Ric Holt has washed dishes on a private yacht, slapped decals on race cars, squired a foreign prince on a shopping spree and spared a dog from death row.

But throughout the adventure that has been his life, there has been one constant, defining milestone: At a time he cannot remember, he had a role in "Gone With the Wind.""As a politician, it certainly hasn't hurt," said Holt, who is running for re-election as a Jackson County commissioner in southern Oregon. "I get people stopping me in the market. They know I was in the movie. They say, `Hey, you haven't changed, have you?' "

Holt will turn 60 next month. But his beaming smile, blue eyes and chubby cheeks still make him recognizable from his brief appearance in the 1939 film as Beau, the child of Melanie Wilkes, played by Olivia de Havilland.

How he landed the role is the stuff of Hollywood legend.

Holt's father had been a chauffeur for Henry Ford in Jacksonville, Fla., and was promised a couple of dealerships. But he gave that up to move to California so his wife could turn their two eldest children into movie stars.

One-year-old Ricky was in his mother's arms on the set of one of his brother's movies when Margaret Mitchell, who wrote "Gone With the Wind," walked by.

"And these were the words: `That's him!"' Holt said. "My mom said, `That's who?' And she said, `Baby Beau.' And that's how I got it."

There were actually two Beaus used in the Civil War epic. One is the swaddled newborn crying in his mother's arms in the back of a horse-drawn wagon while Scarlett steers clear of the hated Yankees. Holt's big scene as Beau comes later, when he is seen holding a wooden spoon while Melanie feeds some starving soldiers.

"Gone With the Wind" collector Jim Tumblin, a retired Universal Pictures makeup man now living in Hawaii, figures Holt was probably paid about the same as Greg Giese, who played the newborn Beau as well as Bonnie Blue, the child of Scarlett and Rhett.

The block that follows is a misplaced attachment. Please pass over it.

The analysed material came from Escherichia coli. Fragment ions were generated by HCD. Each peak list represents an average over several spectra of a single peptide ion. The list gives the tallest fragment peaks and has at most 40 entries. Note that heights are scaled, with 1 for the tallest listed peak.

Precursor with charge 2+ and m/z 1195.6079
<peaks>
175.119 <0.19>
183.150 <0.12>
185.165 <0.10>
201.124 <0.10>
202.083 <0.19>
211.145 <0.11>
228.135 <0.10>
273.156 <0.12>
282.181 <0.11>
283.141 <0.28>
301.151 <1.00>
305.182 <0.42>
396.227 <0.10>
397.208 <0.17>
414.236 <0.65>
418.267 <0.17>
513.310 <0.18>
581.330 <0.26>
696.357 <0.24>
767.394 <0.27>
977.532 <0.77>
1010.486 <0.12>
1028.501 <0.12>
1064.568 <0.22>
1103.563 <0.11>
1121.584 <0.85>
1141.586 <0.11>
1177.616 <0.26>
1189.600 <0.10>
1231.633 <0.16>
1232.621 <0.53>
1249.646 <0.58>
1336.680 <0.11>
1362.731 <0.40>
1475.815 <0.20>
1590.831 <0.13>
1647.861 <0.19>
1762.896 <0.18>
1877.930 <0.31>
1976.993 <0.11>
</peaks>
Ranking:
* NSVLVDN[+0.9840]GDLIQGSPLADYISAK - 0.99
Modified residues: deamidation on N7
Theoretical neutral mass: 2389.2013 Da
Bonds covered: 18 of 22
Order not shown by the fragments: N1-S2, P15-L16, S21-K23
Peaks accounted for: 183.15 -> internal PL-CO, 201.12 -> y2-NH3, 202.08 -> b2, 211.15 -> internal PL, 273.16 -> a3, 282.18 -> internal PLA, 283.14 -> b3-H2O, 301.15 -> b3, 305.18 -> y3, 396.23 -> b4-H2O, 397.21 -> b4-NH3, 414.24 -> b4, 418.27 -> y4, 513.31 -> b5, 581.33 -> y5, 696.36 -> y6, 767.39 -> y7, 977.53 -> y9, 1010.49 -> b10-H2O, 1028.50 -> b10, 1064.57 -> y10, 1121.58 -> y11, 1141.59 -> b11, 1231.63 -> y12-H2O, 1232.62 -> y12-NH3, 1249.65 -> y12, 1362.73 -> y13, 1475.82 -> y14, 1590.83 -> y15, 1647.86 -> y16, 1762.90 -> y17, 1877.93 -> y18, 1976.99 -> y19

"He was paid $75, and 95 cents was withheld for retirement," Tumblin said, quoting from a copy of Giese's contract.

Holt went on to appear as Pat O'Brien's baby in "Racket Busters" and in a few other flicks, but his movie career never made his family rich.

His father would tell him about working during the Depression, "walking five miles a day with a pick and shovel," Holt said.

Holt's parents split up when he was 13 and a friend's family adopted him. After high school he enlisted in the Air Force and served at a radar installation in the Oregon Coast Range. After his discharge, he went home to Los Angeles. He worked as a maitre d' while taking college classes, and he appeared in a few commercials but stayed away from movies.

Instead, he stumbled into a career with Gulf Oil Co., selling racing oil to sports car drivers, showing off Florida real estate to visiting dignitaries and working in the government affairs office.

Living on a boat in Orange County, Calif., Holt met Peggy Goldwater, daughter of Barry Goldwater. They were married from 1964 to 1975. On Holt's wall is a photo of him riding in a parade with the former senator and presidential candidate.

"He was supposed to ride with his son, but when the parade started his son wasn't around, so he said, `Get in. Nobody will know the difference,' " Holt said.

Early in the 1980s, Holt was stuck in traffic on the freeway in Los Angeles when a woman trying to merge made an obscene gesture. Instead of getting mad, Holt got off the freeway, drove home, packed up his family and moved to Oregon.

He bought the first ranch he found after clearing the Siskiyou Mountains and settled down to feed his wife's quarter horses and raise their three children. Bored with digging post holes, he ran a friend's state senate campaign and, after his second try, got elected himself as county commissioner.

Holt's "Gone With the Wind" credit was mostly forgotten until 1989, when media mogul Ted Turner rounded up surviving cast members for a 50th anniversary re-release and word got around that someone else had been invited to the Atlanta celebration as Baby Beau.

Defending his claim to fame, Holt produced a yellowed clipping from a Los Angeles Times column saying he had been cast in the part.

"We were backstage before Larry King introduced us to the recolorization of the film," Holt said. "Butterfly McQueen and I were talking and Ted Turner moseys up and nudges me. He says, `Ric, do you remember anything about that film?' I looked at Butterfly and winked and said, `Ted, yes I do. I distinctly remember (producer David O.) Selznick leaning down and whispering in my ear, `Ric, remember, you get residuals.' "

Around his rural home, Holt has reminders of his film past. Two books about making "Gone With the Wind" are displayed prominently. A signed letter from Olivia de Havilland with her picture hangs framed on the breakfast room wall.